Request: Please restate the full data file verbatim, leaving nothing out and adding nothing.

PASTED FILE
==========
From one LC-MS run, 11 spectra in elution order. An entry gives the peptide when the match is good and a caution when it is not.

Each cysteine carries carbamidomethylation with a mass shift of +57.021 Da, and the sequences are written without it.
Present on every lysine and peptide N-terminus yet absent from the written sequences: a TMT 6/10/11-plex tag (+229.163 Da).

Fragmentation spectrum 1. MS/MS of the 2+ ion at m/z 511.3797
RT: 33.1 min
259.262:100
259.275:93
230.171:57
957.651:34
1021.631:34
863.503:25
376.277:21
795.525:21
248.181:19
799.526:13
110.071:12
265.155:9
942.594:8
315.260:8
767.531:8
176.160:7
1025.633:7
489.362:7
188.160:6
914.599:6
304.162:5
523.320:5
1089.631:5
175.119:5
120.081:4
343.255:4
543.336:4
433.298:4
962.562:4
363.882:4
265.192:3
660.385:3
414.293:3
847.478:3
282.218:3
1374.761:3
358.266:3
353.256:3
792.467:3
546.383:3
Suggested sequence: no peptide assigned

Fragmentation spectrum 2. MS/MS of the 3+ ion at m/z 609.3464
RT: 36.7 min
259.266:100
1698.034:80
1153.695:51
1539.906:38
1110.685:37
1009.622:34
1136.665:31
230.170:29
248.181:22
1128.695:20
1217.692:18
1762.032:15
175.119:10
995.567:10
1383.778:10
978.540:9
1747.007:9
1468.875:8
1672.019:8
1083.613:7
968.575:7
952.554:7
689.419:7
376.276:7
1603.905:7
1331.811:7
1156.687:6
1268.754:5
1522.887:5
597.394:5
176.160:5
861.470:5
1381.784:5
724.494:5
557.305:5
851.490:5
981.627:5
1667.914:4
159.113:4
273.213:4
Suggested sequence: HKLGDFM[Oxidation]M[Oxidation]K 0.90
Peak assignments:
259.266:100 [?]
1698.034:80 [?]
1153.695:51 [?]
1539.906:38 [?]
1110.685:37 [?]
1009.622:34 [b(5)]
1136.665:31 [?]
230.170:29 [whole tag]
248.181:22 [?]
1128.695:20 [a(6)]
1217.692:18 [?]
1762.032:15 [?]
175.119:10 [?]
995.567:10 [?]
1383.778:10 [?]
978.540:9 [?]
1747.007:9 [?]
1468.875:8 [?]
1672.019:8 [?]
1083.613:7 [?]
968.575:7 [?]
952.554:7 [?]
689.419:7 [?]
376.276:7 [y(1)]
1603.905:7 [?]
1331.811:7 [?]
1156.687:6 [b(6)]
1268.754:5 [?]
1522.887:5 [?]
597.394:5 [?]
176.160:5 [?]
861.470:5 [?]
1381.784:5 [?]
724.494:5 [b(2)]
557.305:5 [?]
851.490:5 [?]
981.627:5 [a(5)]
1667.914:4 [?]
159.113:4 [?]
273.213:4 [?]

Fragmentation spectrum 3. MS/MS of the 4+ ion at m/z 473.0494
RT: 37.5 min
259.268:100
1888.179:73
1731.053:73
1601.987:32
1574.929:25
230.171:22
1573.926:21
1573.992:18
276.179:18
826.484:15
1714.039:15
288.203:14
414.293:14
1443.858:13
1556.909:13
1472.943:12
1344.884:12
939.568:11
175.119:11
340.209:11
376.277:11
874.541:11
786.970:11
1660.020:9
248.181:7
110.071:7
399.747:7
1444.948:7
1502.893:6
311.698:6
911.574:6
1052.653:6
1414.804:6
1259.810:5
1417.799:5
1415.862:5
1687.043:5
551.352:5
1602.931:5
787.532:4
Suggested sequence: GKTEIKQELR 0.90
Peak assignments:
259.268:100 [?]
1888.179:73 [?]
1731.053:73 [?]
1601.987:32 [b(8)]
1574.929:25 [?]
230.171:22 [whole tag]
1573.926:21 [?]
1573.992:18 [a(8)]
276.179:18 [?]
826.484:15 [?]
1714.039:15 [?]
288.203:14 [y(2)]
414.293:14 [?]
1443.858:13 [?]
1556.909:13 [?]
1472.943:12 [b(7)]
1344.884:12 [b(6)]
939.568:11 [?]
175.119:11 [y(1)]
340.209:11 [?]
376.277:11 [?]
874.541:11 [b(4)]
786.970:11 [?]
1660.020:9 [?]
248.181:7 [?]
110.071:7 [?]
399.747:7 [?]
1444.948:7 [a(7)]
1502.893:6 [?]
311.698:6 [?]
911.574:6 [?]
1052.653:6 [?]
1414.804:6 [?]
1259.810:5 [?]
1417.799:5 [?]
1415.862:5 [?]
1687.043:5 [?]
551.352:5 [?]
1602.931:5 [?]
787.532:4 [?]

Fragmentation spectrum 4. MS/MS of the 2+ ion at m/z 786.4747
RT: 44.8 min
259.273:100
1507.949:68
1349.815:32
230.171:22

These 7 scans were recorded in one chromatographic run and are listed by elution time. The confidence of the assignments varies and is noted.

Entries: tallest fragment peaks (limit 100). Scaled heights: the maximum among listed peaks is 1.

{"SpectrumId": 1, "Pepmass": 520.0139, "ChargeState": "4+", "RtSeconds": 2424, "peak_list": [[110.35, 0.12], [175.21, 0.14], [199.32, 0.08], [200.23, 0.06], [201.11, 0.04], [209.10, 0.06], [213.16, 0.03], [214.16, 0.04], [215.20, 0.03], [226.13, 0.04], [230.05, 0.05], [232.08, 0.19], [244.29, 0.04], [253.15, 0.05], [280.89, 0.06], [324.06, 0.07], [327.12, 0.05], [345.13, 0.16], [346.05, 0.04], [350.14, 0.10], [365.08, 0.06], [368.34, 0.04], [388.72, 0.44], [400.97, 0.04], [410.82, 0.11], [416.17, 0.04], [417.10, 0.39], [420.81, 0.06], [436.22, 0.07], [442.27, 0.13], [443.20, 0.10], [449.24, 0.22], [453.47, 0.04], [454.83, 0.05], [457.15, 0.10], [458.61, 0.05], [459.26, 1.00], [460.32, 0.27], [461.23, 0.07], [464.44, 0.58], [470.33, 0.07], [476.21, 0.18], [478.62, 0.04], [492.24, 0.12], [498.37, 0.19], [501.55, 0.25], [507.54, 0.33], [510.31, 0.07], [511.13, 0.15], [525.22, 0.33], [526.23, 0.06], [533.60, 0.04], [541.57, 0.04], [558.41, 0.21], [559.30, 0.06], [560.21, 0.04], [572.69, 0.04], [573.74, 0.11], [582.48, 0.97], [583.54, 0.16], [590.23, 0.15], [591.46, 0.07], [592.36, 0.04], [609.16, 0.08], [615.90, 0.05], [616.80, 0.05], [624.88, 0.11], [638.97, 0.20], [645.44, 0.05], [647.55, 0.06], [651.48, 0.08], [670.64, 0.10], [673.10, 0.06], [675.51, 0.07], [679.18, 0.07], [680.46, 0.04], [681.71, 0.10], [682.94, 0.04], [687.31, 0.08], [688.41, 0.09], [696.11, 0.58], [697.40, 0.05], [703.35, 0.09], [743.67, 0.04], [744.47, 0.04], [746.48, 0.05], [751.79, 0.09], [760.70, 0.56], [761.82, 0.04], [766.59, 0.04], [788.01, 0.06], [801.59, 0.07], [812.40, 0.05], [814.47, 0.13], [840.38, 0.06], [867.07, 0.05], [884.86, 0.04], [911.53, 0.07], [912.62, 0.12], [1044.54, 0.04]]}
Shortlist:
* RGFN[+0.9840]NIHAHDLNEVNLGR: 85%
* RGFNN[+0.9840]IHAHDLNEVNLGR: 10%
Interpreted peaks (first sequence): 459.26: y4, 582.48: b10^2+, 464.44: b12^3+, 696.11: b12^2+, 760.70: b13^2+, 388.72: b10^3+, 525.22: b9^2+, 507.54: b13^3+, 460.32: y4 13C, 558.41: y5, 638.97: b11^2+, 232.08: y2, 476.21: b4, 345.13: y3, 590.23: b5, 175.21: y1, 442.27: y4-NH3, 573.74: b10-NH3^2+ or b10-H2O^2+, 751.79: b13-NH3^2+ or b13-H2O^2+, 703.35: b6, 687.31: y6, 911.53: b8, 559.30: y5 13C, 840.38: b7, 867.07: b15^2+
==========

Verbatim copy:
From one LC-MS run, 11 spectra in elution order. An entry gives the peptide when the match is good and a caution when it is not.

Each cysteine carries carbamidomethylation with a mass shift of +57.021 Da, and the sequences are written without it.
Present on every lysine and peptide N-terminus yet absent from the written sequences: a TMT 6/10/11-plex tag (+229.163 Da).

Fragmentation spectrum 1. MS/MS of the 2+ ion at m/z 511.3797
RT: 33.1 min
259.262:100
259.275:93
230.171:57
957.651:34
1021.631:34
863.503:25
376.277:21
795.525:21
248.181:19
799.526:13
110.071:12
265.155:9
942.594:8
315.260:8
767.531:8
176.160:7
1025.633:7
489.362:7
188.160:6
914.599:6
304.162:5
523.320:5
1089.631:5
175.119:5
120.081:4
343.255:4
543.336:4
433.298:4
962.562:4
363.882:4
265.192:3
660.385:3
414.293:3
847.478:3
282.218:3
1374.761:3
358.266:3
353.256:3
792.467:3
546.383:3
Suggested sequence: no peptide assigned

Fragmentation spectrum 2. MS/MS of the 3+ ion at m/z 609.3464
RT: 36.7 min
259.266:100
1698.034:80
1153.695:51
1539.906:38
1110.685:37
1009.622:34
1136.665:31
230.170:29
248.181:22
1128.695:20
1217.692:18
1762.032:15
175.119:10
995.567:10
1383.778:10
978.540:9
1747.007:9
1468.875:8
1672.019:8
1083.613:7
968.575:7
952.554:7
689.419:7
376.276:7
1603.905:7
1331.811:7
1156.687:6
1268.754:5
1522.887:5
597.394:5
176.160:5
861.470:5
1381.784:5
724.494:5
557.305:5
851.490:5
981.627:5
1667.914:4
159.113:4
273.213:4
Suggested sequence: HKLGDFM[Oxidation]M[Oxidation]K 0.90
Peak assignments:
259.266:100 [?]
1698.034:80 [?]
1153.695:51 [?]
1539.906:38 [?]
1110.685:37 [?]
1009.622:34 [b(5)]
1136.665:31 [?]
230.170:29 [whole tag]
248.181:22 [?]
1128.695:20 [a(6)]
1217.692:18 [?]
1762.032:15 [?]
175.119:10 [?]
995.567:10 [?]
1383.778:10 [?]
978.540:9 [?]
1747.007:9 [?]
1468.875:8 [?]
1672.019:8 [?]
1083.613:7 [?]
968.575:7 [?]
952.554:7 [?]
689.419:7 [?]
376.276:7 [y(1)]
1603.905:7 [?]
1331.811:7 [?]
1156.687:6 [b(6)]
1268.754:5 [?]
1522.887:5 [?]
597.394:5 [?]
176.160:5 [?]
861.470:5 [?]
1381.784:5 [?]
724.494:5 [b(2)]
557.305:5 [?]
851.490:5 [?]
981.627:5 [a(5)]
1667.914:4 [?]
159.113:4 [?]
273.213:4 [?]

Fragmentation spectrum 3. MS/MS of the 4+ ion at m/z 473.0494
RT: 37.5 min
259.268:100
1888.179:73
1731.053:73
1601.987:32
1574.929:25
230.171:22
1573.926:21
1573.992:18
276.179:18
826.484:15
1714.039:15
288.203:14
414.293:14
1443.858:13
1556.909:13
1472.943:12
1344.884:12
939.568:11
175.119:11
340.209:11
376.277:11
874.541:11
786.970:11
1660.020:9
248.181:7
110.071:7
399.747:7
1444.948:7
1502.893:6
311.698:6
911.574:6
1052.653:6
1414.804:6
1259.810:5
1417.799:5
1415.862:5
1687.043:5
551.352:5
1602.931:5
787.532:4
Suggested sequence: GKTEIKQELR 0.90
Peak assignments:
259.268:100 [?]
1888.179:73 [?]
1731.053:73 [?]
1601.987:32 [b(8)]
1574.929:25 [?]
230.171:22 [whole tag]
1573.926:21 [?]
1573.992:18 [a(8)]
276.179:18 [?]
826.484:15 [?]
1714.039:15 [?]
288.203:14 [y(2)]
414.293:14 [?]
1443.858:13 [?]
1556.909:13 [?]
1472.943:12 [b(7)]
1344.884:12 [b(6)]
939.568:11 [?]
175.119:11 [y(1)]
340.209:11 [?]
376.277:11 [?]
874.541:11 [b(4)]
786.970:11 [?]
1660.020:9 [?]
248.181:7 [?]
110.071:7 [?]
399.747:7 [?]
1444.948:7 [a(7)]
1502.893:6 [?]
311.698:6 [?]
911.574:6 [?]
1052.653:6 [?]
1414.804:6 [?]
1259.810:5 [?]
1417.799:5 [?]
1415.862:5 [?]
1687.043:5 [?]
551.352:5 [?]
1602.931:5 [?]
787.532:4 [?]

Fragmentation spectrum 4. MS/MS of the 2+ ion at m/z 786.4747
RT: 44.8 min
259.273:100
1507.949:68
1349.815:32
230.171:22

These 7 scans were recorded in one chromatographic run and are listed by elution time. The confidence of the assignments varies and is noted.

Entries: tallest fragment peaks (limit 100). Scaled heights: the maximum among listed peaks is 1.

{"SpectrumId": 1, "Pepmass": 520.0139, "ChargeState": "4+", "RtSeconds": 2424, "peak_list": [[110.35, 0.12], [175.21, 0.14], [199.32, 0.08], [200.23, 0.06], [201.11, 0.04], [209.10, 0.06], [213.16, 0.03], [214.16, 0.04], [215.20, 0.03], [226.13, 0.04], [230.05, 0.05], [232.08, 0.19], [244.29, 0.04], [253.15, 0.05], [280.89, 0.06], [324.06, 0.07], [327.12, 0.05], [345.13, 0.16], [346.05, 0.04], [350.14, 0.10], [365.08, 0.06], [368.34, 0.04], [388.72, 0.44], [400.97, 0.04], [410.82, 0.11], [416.17, 0.04], [417.10, 0.39], [420.81, 0.06], [436.22, 0.07], [442.27, 0.13], [443.20, 0.10], [449.24, 0.22], [453.47, 0.04], [454.83, 0.05], [457.15, 0.10], [458.61, 0.05], [459.26, 1.00], [460.32, 0.27], [461.23, 0.07], [464.44, 0.58], [470.33, 0.07], [476.21, 0.18], [478.62, 0.04], [492.24, 0.12], [498.37, 0.19], [501.55, 0.25], [507.54, 0.33], [510.31, 0.07], [511.13, 0.15], [525.22, 0.33], [526.23, 0.06], [533.60, 0.04], [541.57, 0.04], [558.41, 0.21], [559.30, 0.06], [560.21, 0.04], [572.69, 0.04], [573.74, 0.11], [582.48, 0.97], [583.54, 0.16], [590.23, 0.15], [591.46, 0.07], [592.36, 0.04], [609.16, 0.08], [615.90, 0.05], [616.80, 0.05], [624.88, 0.11], [638.97, 0.20], [645.44, 0.05], [647.55, 0.06], [651.48, 0.08], [670.64, 0.10], [673.10, 0.06], [675.51, 0.07], [679.18, 0.07], [680.46, 0.04], [681.71, 0.10], [682.94, 0.04], [687.31, 0.08], [688.41, 0.09], [696.11, 0.58], [697.40, 0.05], [703.35, 0.09], [743.67, 0.04], [744.47, 0.04], [746.48, 0.05], [751.79, 0.09], [760.70, 0.56], [761.82, 0.04], [766.59, 0.04], [788.01, 0.06], [801.59, 0.07], [812.40, 0.05], [814.47, 0.13], [840.38, 0.06], [867.07, 0.05], [884.86, 0.04], [911.53, 0.07], [912.62, 0.12], [1044.54, 0.04]]}
Shortlist:
* RGFN[+0.9840]NIHAHDLNEVNLGR: 85%
* RGFNN[+0.9840]IHAHDLNEVNLGR: 10%
Interpreted peaks (first sequence): 459.26: y4, 582.48: b10^2+, 464.44: b12^3+, 696.11: b12^2+, 760.70: b13^2+, 388.72: b10^3+, 525.22: b9^2+, 507.54: b13^3+, 460.32: y4 13C, 558.41: y5, 638.97: b11^2+, 232.08: y2, 476.21: b4, 345.13: y3, 590.23: b5, 175.21: y1, 442.27: y4-NH3, 573.74: b10-NH3^2+ or b10-H2O^2+, 751.79: b13-NH3^2+ or b13-H2O^2+, 703.35: b6, 687.31: y6, 911.53: b8, 559.30: y5 13C, 840.38: b7, 867.07: b15^2+